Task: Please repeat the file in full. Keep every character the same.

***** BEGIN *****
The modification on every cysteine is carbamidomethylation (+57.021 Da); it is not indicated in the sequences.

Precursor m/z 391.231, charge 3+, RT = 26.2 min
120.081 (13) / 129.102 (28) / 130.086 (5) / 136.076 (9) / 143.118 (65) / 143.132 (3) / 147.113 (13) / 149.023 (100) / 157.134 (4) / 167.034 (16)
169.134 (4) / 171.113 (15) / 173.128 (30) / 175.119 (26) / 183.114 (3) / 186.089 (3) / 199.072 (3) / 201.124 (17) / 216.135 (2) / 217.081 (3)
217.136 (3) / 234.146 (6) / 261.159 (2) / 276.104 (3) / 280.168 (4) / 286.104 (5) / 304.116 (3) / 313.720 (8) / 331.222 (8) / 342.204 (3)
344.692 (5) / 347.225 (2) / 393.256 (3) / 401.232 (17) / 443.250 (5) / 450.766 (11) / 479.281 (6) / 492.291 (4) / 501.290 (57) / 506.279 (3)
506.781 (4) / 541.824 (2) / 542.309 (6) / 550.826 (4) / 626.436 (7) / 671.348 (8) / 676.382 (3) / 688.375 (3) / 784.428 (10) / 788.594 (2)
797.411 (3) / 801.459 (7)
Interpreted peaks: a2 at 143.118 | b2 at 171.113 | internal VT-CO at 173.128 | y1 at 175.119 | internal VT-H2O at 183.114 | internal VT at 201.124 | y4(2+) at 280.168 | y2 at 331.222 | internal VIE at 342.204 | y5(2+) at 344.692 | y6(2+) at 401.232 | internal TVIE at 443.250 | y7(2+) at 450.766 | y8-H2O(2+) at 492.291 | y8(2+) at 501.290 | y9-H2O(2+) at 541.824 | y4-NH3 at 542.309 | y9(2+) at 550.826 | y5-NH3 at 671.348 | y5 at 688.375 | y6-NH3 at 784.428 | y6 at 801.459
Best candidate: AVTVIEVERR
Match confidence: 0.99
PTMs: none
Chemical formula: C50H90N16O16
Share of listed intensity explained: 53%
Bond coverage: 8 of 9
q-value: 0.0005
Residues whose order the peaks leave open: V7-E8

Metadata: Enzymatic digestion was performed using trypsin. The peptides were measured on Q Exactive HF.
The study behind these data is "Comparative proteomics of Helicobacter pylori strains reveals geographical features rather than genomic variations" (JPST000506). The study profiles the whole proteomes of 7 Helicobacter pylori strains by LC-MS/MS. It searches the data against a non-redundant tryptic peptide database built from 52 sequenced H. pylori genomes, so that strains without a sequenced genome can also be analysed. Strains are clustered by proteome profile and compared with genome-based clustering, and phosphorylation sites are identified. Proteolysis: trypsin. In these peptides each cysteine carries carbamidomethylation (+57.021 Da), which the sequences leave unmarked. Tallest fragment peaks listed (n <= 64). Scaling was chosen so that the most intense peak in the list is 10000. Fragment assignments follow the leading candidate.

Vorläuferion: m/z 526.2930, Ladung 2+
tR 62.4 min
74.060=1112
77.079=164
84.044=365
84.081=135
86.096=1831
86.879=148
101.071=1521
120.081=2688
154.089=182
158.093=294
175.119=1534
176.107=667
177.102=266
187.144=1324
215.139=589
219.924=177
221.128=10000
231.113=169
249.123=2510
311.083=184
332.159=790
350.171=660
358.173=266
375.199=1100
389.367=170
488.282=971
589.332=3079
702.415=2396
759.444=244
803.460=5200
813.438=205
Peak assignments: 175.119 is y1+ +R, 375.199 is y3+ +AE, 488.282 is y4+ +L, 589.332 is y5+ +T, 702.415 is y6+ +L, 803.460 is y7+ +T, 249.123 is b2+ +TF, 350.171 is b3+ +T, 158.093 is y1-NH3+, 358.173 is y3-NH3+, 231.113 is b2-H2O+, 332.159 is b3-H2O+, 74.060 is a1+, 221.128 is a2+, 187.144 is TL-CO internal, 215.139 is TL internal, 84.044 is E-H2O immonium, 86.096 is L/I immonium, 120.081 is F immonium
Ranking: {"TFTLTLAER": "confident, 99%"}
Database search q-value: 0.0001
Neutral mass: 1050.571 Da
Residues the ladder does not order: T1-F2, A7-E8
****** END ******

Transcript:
The modification on every cysteine is carbamidomethylation (+57.021 Da); it is not indicated in the sequences.

Precursor m/z 391.231, charge 3+, RT = 26.2 min
120.081 (13) / 129.102 (28) / 130.086 (5) / 136.076 (9) / 143.118 (65) / 143.132 (3) / 147.113 (13) / 149.023 (100) / 157.134 (4) / 167.034 (16)
169.134 (4) / 171.113 (15) / 173.128 (30) / 175.119 (26) / 183.114 (3) / 186.089 (3) / 199.072 (3) / 201.124 (17) / 216.135 (2) / 217.081 (3)
217.136 (3) / 234.146 (6) / 261.159 (2) / 276.104 (3) / 280.168 (4) / 286.104 (5) / 304.116 (3) / 313.720 (8) / 331.222 (8) / 342.204 (3)
344.692 (5) / 347.225 (2) / 393.256 (3) / 401.232 (17) / 443.250 (5) / 450.766 (11) / 479.281 (6) / 492.291 (4) / 501.290 (57) / 506.279 (3)
506.781 (4) / 541.824 (2) / 542.309 (6) / 550.826 (4) / 626.436 (7) / 671.348 (8) / 676.382 (3) / 688.375 (3) / 784.428 (10) / 788.594 (2)
797.411 (3) / 801.459 (7)
Interpreted peaks: a2 at 143.118 | b2 at 171.113 | internal VT-CO at 173.128 | y1 at 175.119 | internal VT-H2O at 183.114 | internal VT at 201.124 | y4(2+) at 280.168 | y2 at 331.222 | internal VIE at 342.204 | y5(2+) at 344.692 | y6(2+) at 401.232 | internal TVIE at 443.250 | y7(2+) at 450.766 | y8-H2O(2+) at 492.291 | y8(2+) at 501.290 | y9-H2O(2+) at 541.824 | y4-NH3 at 542.309 | y9(2+) at 550.826 | y5-NH3 at 671.348 | y5 at 688.375 | y6-NH3 at 784.428 | y6 at 801.459
Best candidate: AVTVIEVERR
Match confidence: 0.99
PTMs: none
Chemical formula: C50H90N16O16
Share of listed intensity explained: 53%
Bond coverage: 8 of 9
q-value: 0.0005
Residues whose order the peaks leave open: V7-E8

Metadata: Enzymatic digestion was performed using trypsin. The peptides were measured on Q Exactive HF.
The study behind these data is "Comparative proteomics of Helicobacter pylori strains reveals geographical features rather than genomic variations" (JPST000506). The study profiles the whole proteomes of 7 Helicobacter pylori strains by LC-MS/MS. It searches the data against a non-redundant tryptic peptide database built from 52 sequenced H. pylori genomes, so that strains without a sequenced genome can also be analysed. Strains are clustered by proteome profile and compared with genome-based clustering, and phosphorylation sites are identified. Proteolysis: trypsin. In these peptides each cysteine carries carbamidomethylation (+57.021 Da), which the sequences leave unmarked. Tallest fragment peaks listed (n <= 64). Scaling was chosen so that the most intense peak in the list is 10000. Fragment assignments follow the leading candidate.

Vorläuferion: m/z 526.2930, Ladung 2+
tR 62.4 min
74.060=1112
77.079=164
84.044=365
84.081=135
86.096=1831
86.879=148
101.071=1521
120.081=2688
154.089=182
158.093=294
175.119=1534
176.107=667
177.102=266
187.144=1324
215.139=589
219.924=177
221.128=10000
231.113=169
249.123=2510
311.083=184
332.159=790
350.171=660
358.173=266
375.199=1100
389.367=170
488.282=971
589.332=3079
702.415=2396
759.444=244
803.460=5200
813.438=205
Peak assignments: 175.119 is y1+ +R, 375.199 is y3+ +AE, 488.282 is y4+ +L, 589.332 is y5+ +T, 702.415 is y6+ +L, 803.460 is y7+ +T, 249.123 is b2+ +TF, 350.171 is b3+ +T, 158.093 is y1-NH3+, 358.173 is y3-NH3+, 231.113 is b2-H2O+, 332.159 is b3-H2O+, 74.060 is a1+, 221.128 is a2+, 187.144 is TL-CO internal, 215.139 is TL internal, 84.044 is E-H2O immonium, 86.096 is L/I immonium, 120.081 is F immonium
Ranking: {"TFTLTLAER": "confident, 99%"}
Database search q-value: 0.0001
Neutral mass: 1050.571 Da
Residues the ladder does not order: T1-F2, A7-E8